I liked the book a lot. It kind of ruined it for me when I had to pick each aspect apart and pair it with an aspect of the Russian Revolution and write a paper on it, but I feel very informed, at least.

Strange - that is part of the fun for me, to pick it apart, analyse every single word to the last bit. It makes me feel that I understand the text more thoroughly. Then again, that may be the linguist in me.

It wasn't the text I had to pick apart. It was the plot and characters themselves. That's what I hated about it, because I had to take chapters from a textbook and pick apart how it matched Animal Farm. It was enough to drive anyone nutty.

I see, that must be boring. There is too little emotion involved in that, isn't it?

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PostSubject: Re: Animal Farm   Fri Aug 07, 2009 9:42 pm

Laura wrote:
Rhea wrote:
Laura wrote:
Rhea wrote:
Laura wrote:
Allison wrote:
I read Animal Farm a few months ago, and I thought it was very good. Boxer's death had me on the verge of tears. My favorite part of the whole thing was the last sentence. "The creatures outside looked from pig to man, and from man to pig, and from pig to man again; but already it was impossible to say which was which."

That is also lovely... Of all animals, the pigs are depicted as the bastards... Very Happy

It was a shame. I like pigs. I have a whole collection of pig memorabilia on a shelf and everything. Anyway.

I liked the book a lot. It kind of ruined it for me when I had to pick each aspect apart and pair it with an aspect of the Russian Revolution and write a paper on it, but I feel very informed, at least.

Strange - that is part of the fun for me, to pick it apart, analyse every single word to the last bit. It makes me feel that I understand the text more thoroughly. Then again, that may be the linguist in me.

It wasn't the text I had to pick apart. It was the plot and characters themselves. That's what I hated about it, because I had to take chapters from a textbook and pick apart how it matched Animal Farm. It was enough to drive anyone nutty.

I see, that must be boring. There is too little emotion involved in that, isn't it?

It just felt kind of pointless. Though I did learn a lot, which I suppose was the point. I think I still have the paper.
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PostSubject: Re: Animal Farm   Mon Aug 10, 2009 12:19 pm

Rhea wrote:
Laura wrote:
Rhea wrote:
Laura wrote:
Rhea wrote:
Laura wrote:
Allison wrote:
I read Animal Farm a few months ago, and I thought it was very good. Boxer's death had me on the verge of tears. My favorite part of the whole thing was the last sentence. "The creatures outside looked from pig to man, and from man to pig, and from pig to man again; but already it was impossible to say which was which."

That is also lovely... Of all animals, the pigs are depicted as the bastards... Very Happy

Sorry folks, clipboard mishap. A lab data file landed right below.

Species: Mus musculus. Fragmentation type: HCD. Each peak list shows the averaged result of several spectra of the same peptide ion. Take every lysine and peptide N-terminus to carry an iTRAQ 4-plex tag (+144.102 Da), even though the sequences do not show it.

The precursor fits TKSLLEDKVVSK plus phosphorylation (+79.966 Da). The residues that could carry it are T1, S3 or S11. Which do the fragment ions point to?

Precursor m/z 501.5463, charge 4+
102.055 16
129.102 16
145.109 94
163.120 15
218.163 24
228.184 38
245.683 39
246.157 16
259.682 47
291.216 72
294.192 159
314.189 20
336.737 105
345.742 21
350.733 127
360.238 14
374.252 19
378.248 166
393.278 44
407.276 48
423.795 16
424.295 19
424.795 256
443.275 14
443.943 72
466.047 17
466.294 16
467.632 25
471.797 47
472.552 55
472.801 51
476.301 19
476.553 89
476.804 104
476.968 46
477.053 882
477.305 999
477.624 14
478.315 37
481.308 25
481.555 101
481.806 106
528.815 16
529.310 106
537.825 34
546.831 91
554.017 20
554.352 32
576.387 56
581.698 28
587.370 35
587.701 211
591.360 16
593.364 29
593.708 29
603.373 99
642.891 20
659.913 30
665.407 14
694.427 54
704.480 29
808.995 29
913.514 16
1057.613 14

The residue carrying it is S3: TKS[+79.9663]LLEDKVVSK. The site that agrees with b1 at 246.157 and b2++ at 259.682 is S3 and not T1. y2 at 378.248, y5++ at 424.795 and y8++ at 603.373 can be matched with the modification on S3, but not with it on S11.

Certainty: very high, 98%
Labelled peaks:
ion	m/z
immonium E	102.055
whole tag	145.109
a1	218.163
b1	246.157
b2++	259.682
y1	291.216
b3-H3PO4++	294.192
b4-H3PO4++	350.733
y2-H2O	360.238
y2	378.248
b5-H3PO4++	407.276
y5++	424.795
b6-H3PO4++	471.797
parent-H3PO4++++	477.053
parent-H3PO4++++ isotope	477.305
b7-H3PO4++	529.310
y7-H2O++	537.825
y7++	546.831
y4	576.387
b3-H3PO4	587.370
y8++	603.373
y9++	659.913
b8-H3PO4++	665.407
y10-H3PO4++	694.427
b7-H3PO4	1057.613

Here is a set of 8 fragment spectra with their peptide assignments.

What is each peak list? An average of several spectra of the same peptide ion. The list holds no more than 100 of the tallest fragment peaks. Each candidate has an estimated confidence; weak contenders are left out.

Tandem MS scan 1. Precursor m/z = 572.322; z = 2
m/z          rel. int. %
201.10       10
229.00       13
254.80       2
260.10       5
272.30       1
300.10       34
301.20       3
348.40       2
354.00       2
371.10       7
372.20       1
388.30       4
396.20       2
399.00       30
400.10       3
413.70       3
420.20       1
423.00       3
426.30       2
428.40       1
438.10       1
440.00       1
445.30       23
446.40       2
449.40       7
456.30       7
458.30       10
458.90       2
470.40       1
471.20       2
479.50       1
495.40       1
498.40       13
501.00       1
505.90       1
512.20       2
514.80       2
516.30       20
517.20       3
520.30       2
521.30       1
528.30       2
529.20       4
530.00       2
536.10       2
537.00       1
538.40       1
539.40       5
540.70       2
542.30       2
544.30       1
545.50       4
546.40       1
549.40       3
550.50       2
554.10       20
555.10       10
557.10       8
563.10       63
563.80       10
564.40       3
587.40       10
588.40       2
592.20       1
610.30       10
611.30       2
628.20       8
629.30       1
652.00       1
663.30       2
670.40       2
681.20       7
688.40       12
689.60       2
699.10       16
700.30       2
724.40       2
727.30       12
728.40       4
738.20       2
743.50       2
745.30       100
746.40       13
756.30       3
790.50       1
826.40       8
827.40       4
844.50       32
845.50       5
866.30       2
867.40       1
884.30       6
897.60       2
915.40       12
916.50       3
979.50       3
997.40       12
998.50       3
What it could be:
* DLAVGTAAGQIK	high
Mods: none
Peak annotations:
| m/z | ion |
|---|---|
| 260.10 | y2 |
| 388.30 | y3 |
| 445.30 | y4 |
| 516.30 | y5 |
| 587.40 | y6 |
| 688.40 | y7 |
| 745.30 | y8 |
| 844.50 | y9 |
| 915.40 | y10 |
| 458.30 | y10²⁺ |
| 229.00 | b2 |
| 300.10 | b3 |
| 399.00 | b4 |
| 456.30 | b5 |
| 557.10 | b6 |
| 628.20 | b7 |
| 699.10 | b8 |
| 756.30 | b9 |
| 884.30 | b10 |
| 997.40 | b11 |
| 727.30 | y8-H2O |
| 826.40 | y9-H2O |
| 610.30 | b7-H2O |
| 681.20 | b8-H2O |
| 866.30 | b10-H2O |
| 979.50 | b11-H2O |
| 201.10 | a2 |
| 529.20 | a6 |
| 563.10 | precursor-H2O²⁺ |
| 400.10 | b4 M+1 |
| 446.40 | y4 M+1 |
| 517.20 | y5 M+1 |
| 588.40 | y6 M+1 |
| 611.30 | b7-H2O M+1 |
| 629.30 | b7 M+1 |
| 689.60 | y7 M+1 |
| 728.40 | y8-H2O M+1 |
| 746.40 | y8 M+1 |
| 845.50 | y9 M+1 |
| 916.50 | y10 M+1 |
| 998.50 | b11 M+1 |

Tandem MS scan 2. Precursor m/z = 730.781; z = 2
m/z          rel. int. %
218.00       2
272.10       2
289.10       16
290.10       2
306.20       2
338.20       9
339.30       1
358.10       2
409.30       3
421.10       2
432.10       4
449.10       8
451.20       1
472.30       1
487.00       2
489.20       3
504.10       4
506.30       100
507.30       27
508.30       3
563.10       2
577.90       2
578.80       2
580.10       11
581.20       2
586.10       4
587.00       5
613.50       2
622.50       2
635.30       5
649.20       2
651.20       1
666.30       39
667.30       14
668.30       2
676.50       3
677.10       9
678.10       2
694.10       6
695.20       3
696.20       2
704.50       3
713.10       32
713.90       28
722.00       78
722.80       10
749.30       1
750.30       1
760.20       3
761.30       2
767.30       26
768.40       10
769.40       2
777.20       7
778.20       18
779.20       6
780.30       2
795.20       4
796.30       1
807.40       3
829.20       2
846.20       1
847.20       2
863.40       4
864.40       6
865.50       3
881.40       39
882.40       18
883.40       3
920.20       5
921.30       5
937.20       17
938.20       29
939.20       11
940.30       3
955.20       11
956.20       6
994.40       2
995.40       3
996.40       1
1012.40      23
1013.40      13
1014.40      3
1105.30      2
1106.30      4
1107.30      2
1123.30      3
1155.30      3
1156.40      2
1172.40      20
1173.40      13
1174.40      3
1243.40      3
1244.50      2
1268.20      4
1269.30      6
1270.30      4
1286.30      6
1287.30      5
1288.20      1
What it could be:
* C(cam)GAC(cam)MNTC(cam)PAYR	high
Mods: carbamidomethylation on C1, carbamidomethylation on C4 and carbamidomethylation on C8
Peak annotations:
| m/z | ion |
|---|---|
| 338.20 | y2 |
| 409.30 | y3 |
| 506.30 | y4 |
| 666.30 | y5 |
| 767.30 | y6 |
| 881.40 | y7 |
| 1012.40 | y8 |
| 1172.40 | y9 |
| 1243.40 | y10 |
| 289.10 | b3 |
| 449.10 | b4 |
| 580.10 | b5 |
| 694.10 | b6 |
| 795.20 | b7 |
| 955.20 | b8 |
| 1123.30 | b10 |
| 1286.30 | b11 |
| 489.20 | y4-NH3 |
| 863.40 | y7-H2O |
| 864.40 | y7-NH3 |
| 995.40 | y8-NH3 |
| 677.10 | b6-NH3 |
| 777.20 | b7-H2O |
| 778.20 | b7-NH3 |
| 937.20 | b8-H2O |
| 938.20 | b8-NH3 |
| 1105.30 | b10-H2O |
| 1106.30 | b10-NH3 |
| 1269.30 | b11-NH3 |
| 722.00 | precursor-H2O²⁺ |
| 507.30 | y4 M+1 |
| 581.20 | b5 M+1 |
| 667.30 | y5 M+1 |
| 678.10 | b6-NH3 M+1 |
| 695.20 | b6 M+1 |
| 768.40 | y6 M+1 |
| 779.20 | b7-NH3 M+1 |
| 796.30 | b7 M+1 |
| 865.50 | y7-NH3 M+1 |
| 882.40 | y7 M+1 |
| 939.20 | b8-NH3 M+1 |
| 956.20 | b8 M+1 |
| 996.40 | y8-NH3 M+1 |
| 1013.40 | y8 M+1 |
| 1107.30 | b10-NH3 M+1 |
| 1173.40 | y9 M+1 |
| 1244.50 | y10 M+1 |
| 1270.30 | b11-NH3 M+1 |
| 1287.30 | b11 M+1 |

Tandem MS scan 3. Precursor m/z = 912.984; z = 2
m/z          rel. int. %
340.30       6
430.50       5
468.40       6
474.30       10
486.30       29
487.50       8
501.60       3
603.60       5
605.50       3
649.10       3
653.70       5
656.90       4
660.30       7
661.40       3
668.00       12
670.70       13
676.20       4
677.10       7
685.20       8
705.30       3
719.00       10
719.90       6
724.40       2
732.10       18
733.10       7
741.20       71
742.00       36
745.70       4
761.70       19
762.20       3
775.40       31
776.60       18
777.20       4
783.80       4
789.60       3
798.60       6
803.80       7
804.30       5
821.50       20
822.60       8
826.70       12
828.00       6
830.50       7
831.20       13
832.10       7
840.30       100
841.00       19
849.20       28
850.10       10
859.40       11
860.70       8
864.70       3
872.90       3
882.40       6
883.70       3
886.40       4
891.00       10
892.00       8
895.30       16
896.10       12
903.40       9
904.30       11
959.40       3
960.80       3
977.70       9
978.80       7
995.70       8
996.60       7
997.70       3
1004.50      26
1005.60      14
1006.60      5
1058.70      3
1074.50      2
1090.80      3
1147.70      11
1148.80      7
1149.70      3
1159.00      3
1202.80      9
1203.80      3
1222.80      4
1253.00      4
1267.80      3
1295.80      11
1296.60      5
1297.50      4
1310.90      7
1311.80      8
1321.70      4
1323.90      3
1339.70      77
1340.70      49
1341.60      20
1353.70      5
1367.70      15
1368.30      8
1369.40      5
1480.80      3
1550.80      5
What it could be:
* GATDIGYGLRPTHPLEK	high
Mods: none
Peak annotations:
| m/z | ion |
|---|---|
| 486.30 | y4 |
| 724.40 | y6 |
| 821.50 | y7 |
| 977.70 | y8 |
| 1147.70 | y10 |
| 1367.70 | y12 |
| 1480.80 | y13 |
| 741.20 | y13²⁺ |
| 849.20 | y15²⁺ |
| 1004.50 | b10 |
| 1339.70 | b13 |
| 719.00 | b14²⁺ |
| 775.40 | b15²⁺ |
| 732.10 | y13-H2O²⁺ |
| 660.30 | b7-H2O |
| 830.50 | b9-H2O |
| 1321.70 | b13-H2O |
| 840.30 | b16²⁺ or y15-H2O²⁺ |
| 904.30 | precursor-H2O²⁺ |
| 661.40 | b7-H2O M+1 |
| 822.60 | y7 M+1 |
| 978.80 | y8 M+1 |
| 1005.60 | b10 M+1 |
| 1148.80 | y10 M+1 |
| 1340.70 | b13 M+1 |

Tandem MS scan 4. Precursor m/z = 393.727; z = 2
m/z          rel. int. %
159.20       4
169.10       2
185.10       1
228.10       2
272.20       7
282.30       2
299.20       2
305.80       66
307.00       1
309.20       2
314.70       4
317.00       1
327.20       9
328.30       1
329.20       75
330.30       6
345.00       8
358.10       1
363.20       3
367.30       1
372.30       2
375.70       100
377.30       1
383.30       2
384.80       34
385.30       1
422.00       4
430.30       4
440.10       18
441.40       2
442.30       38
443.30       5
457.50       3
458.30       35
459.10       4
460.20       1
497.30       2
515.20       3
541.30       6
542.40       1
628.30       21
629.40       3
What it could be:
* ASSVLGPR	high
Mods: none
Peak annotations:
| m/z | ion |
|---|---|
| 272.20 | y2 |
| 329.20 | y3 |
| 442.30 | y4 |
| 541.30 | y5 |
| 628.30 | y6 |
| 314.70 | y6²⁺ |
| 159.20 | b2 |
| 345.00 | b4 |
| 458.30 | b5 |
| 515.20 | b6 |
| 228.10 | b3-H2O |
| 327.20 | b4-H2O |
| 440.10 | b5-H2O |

It was a shame. I like pigs. I have a whole collection of pig memorabilia on a shelf and everything. Anyway.

I liked the book a lot. It kind of ruined it for me when I had to pick each aspect apart and pair it with an aspect of the Russian Revolution and write a paper on it, but I feel very informed, at least.

Strange - that is part of the fun for me, to pick it apart, analyse every single word to the last bit. It makes me feel that I understand the text more thoroughly. Then again, that may be the linguist in me.

It wasn't the text I had to pick apart. It was the plot and characters themselves. That's what I hated about it, because I had to take chapters from a textbook and pick apart how it matched Animal Farm. It was enough to drive anyone nutty.

I see, that must be boring. There is too little emotion involved in that, isn't it?

It just felt kind of pointless. Though I did learn a lot, which I suppose was the point. I think I still have the paper.

Animal Farm does sort of simplify the aspects of the Russian Revolution and Stalinism in general, excluding a lot of aspects of the Russian revolution. I like Animal Farm in theory. Does that make sense? It isn't really my type of book, but yes, I liked it - somewhat.
Trying to get every aspect of the book to tie with the Russian Revolution is not only brain-wracking, it's forcing you to make sort-of connections when they don't even exist. How fortunate that the essay fell to your lot instead of mine. Did anyone see the Animal Farm cartoon?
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PostSubject: Re: Animal Farm   Mon Aug 10, 2009 12:31 pm

Luthien wrote:


Animal Farm does sort of simplify the aspects of the Russian Revolution and Stalinism in general, excluding a lot of aspects of the Russian revolution. I like Animal Farm in theory. Does that make sense? It isn't really my type of book, but yes, I liked it - somewhat.
Trying to get every aspect of the book to tie with the Russian Revolution is not only brain-wracking, it's forcing you to make sort-of connections when they don't even exist. How fortunate that the essay fell to your lot instead of mine. Did anyone see the Animal Farm cartoon?

No, but I was thinking about watching the recent version. Is it worth the trouble of locating a copy?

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PostSubject: Re: Animal Farm   Mon Aug 10, 2009 4:26 pm

Laura wrote:
Luthien wrote:


Animal Farm does sort of simplify the aspects of the Russian Revolution and Stalinism in general, excluding a lot of aspects of the Russian revolution. I like Animal Farm in theory. Does that make sense? It isn't really my type of book, but yes, I liked it - somewhat.
Trying to get every aspect of the book to tie with the Russian Revolution is not only brain-wracking, it's forcing you to make sort-of connections when they don't even exist. How fortunate that the essay fell to your lot instead of mine. Did anyone see the Animal Farm cartoon?

No, but I was thinking about watching the recent version. Is it worth the trouble of locating a copy?

The cartoon is a terrible movie. It was put out by the US government as an attempt to turn as many Americans against socialism as possible, at the cost of ignoring certain things in the book.
The live-action is terribly cheesy, but isn't a political cartoon, at least.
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PostSubject: Re: Animal Farm   Tue Aug 11, 2009 6:09 am

The cartoon IS terrible, actually. But I've never seen the live action version.